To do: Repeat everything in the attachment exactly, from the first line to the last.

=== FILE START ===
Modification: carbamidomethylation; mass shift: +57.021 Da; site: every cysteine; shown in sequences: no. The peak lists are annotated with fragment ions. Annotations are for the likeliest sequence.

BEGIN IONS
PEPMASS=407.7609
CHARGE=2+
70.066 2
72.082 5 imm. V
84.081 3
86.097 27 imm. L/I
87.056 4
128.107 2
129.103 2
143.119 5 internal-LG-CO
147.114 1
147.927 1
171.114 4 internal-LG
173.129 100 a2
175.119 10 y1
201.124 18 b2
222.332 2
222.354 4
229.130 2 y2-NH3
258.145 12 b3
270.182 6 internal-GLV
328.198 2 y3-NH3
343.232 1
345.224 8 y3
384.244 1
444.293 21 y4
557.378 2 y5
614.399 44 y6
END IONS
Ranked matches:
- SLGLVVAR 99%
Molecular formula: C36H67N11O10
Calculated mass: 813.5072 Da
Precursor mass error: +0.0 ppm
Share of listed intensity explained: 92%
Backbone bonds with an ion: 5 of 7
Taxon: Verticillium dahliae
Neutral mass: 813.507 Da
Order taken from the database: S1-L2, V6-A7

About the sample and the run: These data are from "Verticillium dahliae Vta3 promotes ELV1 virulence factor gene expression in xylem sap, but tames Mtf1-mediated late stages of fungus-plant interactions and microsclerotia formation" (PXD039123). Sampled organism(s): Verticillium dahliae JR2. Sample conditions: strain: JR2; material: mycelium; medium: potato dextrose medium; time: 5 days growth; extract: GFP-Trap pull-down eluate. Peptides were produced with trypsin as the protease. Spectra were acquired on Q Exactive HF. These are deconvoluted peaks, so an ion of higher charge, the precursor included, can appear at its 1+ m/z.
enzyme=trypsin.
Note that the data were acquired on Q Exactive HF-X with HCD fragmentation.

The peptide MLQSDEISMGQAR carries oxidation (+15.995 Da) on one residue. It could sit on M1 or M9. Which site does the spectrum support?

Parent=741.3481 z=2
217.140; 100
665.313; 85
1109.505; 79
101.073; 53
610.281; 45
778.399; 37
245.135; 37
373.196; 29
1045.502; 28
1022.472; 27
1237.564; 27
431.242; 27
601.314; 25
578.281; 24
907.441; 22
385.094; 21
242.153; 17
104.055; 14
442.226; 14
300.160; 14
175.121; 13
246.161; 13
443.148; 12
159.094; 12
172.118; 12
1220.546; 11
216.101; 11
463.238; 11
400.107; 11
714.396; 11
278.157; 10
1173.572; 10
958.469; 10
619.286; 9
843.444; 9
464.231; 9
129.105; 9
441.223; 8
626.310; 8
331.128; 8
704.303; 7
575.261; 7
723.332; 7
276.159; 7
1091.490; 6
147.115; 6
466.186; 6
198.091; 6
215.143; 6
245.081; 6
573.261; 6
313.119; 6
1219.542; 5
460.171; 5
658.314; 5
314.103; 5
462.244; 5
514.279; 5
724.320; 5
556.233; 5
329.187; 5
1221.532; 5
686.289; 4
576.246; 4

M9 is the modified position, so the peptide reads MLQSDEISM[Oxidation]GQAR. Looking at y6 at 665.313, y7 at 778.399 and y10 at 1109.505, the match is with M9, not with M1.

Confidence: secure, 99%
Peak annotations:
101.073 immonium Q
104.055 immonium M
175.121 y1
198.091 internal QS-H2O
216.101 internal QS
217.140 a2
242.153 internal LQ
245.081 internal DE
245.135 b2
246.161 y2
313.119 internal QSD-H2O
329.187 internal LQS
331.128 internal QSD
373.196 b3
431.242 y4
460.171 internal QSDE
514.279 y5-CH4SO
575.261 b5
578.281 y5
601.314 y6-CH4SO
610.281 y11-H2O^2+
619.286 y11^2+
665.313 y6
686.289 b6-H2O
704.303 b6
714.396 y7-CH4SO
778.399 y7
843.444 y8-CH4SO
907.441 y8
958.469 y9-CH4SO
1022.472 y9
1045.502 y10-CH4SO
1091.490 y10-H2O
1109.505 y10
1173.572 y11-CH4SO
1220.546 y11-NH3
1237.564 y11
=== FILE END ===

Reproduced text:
Modification: carbamidomethylation; mass shift: +57.021 Da; site: every cysteine; shown in sequences: no. The peak lists are annotated with fragment ions. Annotations are for the likeliest sequence.

BEGIN IONS
PEPMASS=407.7609
CHARGE=2+
70.066 2
72.082 5 imm. V
84.081 3
86.097 27 imm. L/I
87.056 4
128.107 2
129.103 2
143.119 5 internal-LG-CO
147.114 1
147.927 1
171.114 4 internal-LG
173.129 100 a2
175.119 10 y1
201.124 18 b2
222.332 2
222.354 4
229.130 2 y2-NH3
258.145 12 b3
270.182 6 internal-GLV
328.198 2 y3-NH3
343.232 1
345.224 8 y3
384.244 1
444.293 21 y4
557.378 2 y5
614.399 44 y6
END IONS
Ranked matches:
- SLGLVVAR 99%
Molecular formula: C36H67N11O10
Calculated mass: 813.5072 Da
Precursor mass error: +0.0 ppm
Share of listed intensity explained: 92%
Backbone bonds with an ion: 5 of 7
Taxon: Verticillium dahliae
Neutral mass: 813.507 Da
Order taken from the database: S1-L2, V6-A7

About the sample and the run: These data are from "Verticillium dahliae Vta3 promotes ELV1 virulence factor gene expression in xylem sap, but tames Mtf1-mediated late stages of fungus-plant interactions and microsclerotia formation" (PXD039123). Sampled organism(s): Verticillium dahliae JR2. Sample conditions: strain: JR2; material: mycelium; medium: potato dextrose medium; time: 5 days growth; extract: GFP-Trap pull-down eluate. Peptides were produced with trypsin as the protease. Spectra were acquired on Q Exactive HF. These are deconvoluted peaks, so an ion of higher charge, the precursor included, can appear at its 1+ m/z.
enzyme=trypsin.
Note that the data were acquired on Q Exactive HF-X with HCD fragmentation.

The peptide MLQSDEISMGQAR carries oxidation (+15.995 Da) on one residue. It could sit on M1 or M9. Which site does the spectrum support?

Parent=741.3481 z=2
217.140; 100
665.313; 85
1109.505; 79
101.073; 53
610.281; 45
778.399; 37
245.135; 37
373.196; 29
1045.502; 28
1022.472; 27
1237.564; 27
431.242; 27
601.314; 25
578.281; 24
907.441; 22
385.094; 21
242.153; 17
104.055; 14
442.226; 14
300.160; 14
175.121; 13
246.161; 13
443.148; 12
159.094; 12
172.118; 12
1220.546; 11
216.101; 11
463.238; 11
400.107; 11
714.396; 11
278.157; 10
1173.572; 10
958.469; 10
619.286; 9
843.444; 9
464.231; 9
129.105; 9
441.223; 8
626.310; 8
331.128; 8
704.303; 7
575.261; 7
723.332; 7
276.159; 7
1091.490; 6
147.115; 6
466.186; 6
198.091; 6
215.143; 6
245.081; 6
573.261; 6
313.119; 6
1219.542; 5
460.171; 5
658.314; 5
314.103; 5
462.244; 5
514.279; 5
724.320; 5
556.233; 5
329.187; 5
1221.532; 5
686.289; 4
576.246; 4

M9 is the modified position, so the peptide reads MLQSDEISM[Oxidation]GQAR. Looking at y6 at 665.313, y7 at 778.399 and y10 at 1109.505, the match is with M9, not with M1.

Confidence: secure, 99%
Peak annotations:
101.073 immonium Q
104.055 immonium M
175.121 y1
198.091 internal QS-H2O
216.101 internal QS
217.140 a2
242.153 internal LQ
245.081 internal DE
245.135 b2
246.161 y2
313.119 internal QSD-H2O
329.187 internal LQS
331.128 internal QSD
373.196 b3
431.242 y4
460.171 internal QSDE
514.279 y5-CH4SO
575.261 b5
578.281 y5
601.314 y6-CH4SO
610.281 y11-H2O^2+
619.286 y11^2+
665.313 y6
686.289 b6-H2O
704.303 b6
714.396 y7-CH4SO
778.399 y7
843.444 y8-CH4SO
907.441 y8
958.469 y9-CH4SO
1022.472 y9
1045.502 y10-CH4SO
1091.490 y10-H2O
1109.505 y10
1173.572 y11-CH4SO
1220.546 y11-NH3
1237.564 y11